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Thursday April 24, 2014

More Than Half a Century Later, a 90-Year-Old Veteran Finally Receives His Degree

More Than Half a Century Later, a 90-Year-Old Veteran Finally Receives His Degree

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Six untransferred credits earned at Rutgers in 1945 were all that stood between a Kansas man and his BA

Warren Spikes
Photo: Courtesy of Kirk Spikes

Warren Spikes is surprised with the gift of a degree at his 90th birthday party. His son, Kirk, obtained records from Rutgers and the University of Kansas after he found his father had enough credits to qualify for a degree in petroleum engineering.

'In his mind, he’d earned it. He just didn’t have the piece of paper. Now, he’s got the piece of paper.' - Kirk Spikes

When the University of Kansas School of Engineering recently passed out 66 bachelor’s degrees, a 67th degree was recognized for a special and grateful 90-year-old man from Hugoton, Kansas.

Warren Spikes enrolled at the University of Kansas in 1942 and worked toward a degree in petroleum engineering until the U.S. Army drafted him in 1945, just a few credits shy of earning his diploma.

The Army then sent Spikes to Rutgers University in New Brunswick for six months to study civil engineering. Despite the extra education, Spikes never transferred the college credits back to KU.

Earlier this fall, Warren’s son, Kirk Spikes, researched his father’s case for receiving a degree from KU, keeping his efforts a secret from his dad. Kirk obtained his father’s records from Rutgers and asked KU to review the information to see whether he’d completed the requirements to earn a degree. Officials in KU’s registrar’s office and engineering dean’s office determined Warren was eligible for a degree based on the KU curriculum in 1945.

Warren turned 90 on Dec. 4, and as a birthday surprise, his family and friends gave him the news that he’s now an official KU graduate at a party in his hometown of Hugoton.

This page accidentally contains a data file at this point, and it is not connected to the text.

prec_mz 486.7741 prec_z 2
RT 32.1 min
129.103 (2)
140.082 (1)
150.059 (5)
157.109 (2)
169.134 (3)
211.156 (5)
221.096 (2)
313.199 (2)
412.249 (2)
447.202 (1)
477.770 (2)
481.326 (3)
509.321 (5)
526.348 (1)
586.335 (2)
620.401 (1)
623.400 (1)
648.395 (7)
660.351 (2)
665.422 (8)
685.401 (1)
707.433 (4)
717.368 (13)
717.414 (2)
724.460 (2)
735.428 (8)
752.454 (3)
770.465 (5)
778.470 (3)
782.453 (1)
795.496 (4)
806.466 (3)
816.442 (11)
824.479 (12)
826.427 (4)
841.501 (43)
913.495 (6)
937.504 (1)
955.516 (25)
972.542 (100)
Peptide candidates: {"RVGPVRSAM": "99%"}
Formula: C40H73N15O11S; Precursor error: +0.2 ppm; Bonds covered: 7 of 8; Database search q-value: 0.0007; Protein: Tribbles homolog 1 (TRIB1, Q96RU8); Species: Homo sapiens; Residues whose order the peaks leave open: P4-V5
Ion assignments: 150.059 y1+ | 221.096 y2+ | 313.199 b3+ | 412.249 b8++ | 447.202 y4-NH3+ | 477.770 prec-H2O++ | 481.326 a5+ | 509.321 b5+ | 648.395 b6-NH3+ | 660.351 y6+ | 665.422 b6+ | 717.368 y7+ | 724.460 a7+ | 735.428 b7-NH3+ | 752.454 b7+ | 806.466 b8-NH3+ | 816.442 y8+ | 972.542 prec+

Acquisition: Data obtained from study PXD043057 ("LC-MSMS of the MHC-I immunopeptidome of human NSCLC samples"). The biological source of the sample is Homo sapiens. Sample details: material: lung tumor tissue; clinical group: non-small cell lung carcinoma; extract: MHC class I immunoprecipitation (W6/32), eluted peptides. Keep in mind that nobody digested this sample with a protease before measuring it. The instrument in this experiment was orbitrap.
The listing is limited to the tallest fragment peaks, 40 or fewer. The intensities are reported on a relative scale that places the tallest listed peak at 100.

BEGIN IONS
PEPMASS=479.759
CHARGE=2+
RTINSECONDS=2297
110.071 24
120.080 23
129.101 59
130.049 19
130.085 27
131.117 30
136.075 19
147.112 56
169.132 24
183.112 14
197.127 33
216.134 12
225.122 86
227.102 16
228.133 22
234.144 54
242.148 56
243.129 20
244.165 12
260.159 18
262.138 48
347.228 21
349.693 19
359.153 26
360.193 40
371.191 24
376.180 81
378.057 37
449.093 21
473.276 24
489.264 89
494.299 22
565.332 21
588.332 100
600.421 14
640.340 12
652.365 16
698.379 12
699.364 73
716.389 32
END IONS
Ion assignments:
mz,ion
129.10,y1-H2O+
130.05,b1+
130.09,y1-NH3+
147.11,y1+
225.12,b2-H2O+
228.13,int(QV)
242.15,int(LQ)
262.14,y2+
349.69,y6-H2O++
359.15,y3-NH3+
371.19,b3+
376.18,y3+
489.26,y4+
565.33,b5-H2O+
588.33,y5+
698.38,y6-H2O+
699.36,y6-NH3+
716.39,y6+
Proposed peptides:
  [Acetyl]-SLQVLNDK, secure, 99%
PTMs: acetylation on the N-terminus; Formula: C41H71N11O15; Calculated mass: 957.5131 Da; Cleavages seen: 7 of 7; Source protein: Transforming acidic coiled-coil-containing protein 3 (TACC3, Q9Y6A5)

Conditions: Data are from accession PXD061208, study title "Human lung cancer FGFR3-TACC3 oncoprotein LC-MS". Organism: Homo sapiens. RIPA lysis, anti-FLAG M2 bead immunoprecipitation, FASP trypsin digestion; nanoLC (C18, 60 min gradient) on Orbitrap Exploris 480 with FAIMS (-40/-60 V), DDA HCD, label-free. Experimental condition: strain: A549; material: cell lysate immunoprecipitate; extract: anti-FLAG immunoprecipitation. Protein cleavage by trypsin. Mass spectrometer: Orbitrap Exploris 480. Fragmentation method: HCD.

Warren was formally awarded his degree in December as part of KU’s fall recognition ceremony for the college’s school of engineering grads, and Kirk said he got the idea to begin helping his father get a degree from listening to stories his dad told about his time in the 1940s.

“He told us that he’d gone to school and that he was drafted when he was going to school at KU,”  Kirk said. “The Army sent him back to Rutgers to do more school."

Warren told Kirk he had enough credits for a degree, but he did not have the actual diploma itself, a story that his granddaughter wrote about in a high school paper. 

“I read that, and I thought we’ve heard this for many, many years. Maybe, it’s time we see if we can get him a degree,” Kirk said.

Warren Spikes
Photo: Courtesy of Kirk Spikes
Warren Spikes shows off the degree he received this weekend in a ceremony for the University of Kansas’s School of Engineering.
“I started out by calling Rutgers first because those were the hours we needed to get to Kansas University so they could put them together,” he said. “I thought that would be the first step, and within a few days, I received them by mail, even official transcripts. That wasn’t too difficult.”

Kirk said after leaving Rutgers, his father never found the time to put together the paperwork to transfer the credits.“He ended up going to the Pacific Theater after he got out of Rutgers,” he said. “He served in Japan for a year in the occupation of Japan after the war was over.”

After the war, Warren came back to Southwest Kansas to farm land his dad owned in Stevens County. “He just never did connect the dots and get it all done,” Kirk said.  “I think in his mind, he’d earned it. He just didn’t have the piece of paper. Now, he’s got the piece of paper.”

Drafted during his final semester at KU and nearing graduation, Warren, at the time simply felt a need to serve his country in some capacity.“I think he was just fortunate the Army, at some point in basic training, decided to send him back to Rutgers to do more school,” Kirk said. “He was just very fortunate in that respect.”

Warren said when he heard the news, he thought his friends and family were playing a joke. “I was really surprised,” he said. “I had no idea this was coming, but it’s certainly an honor.”


This story was originally published in the High Plains Daily Leader & Times on Dec. 13, 2013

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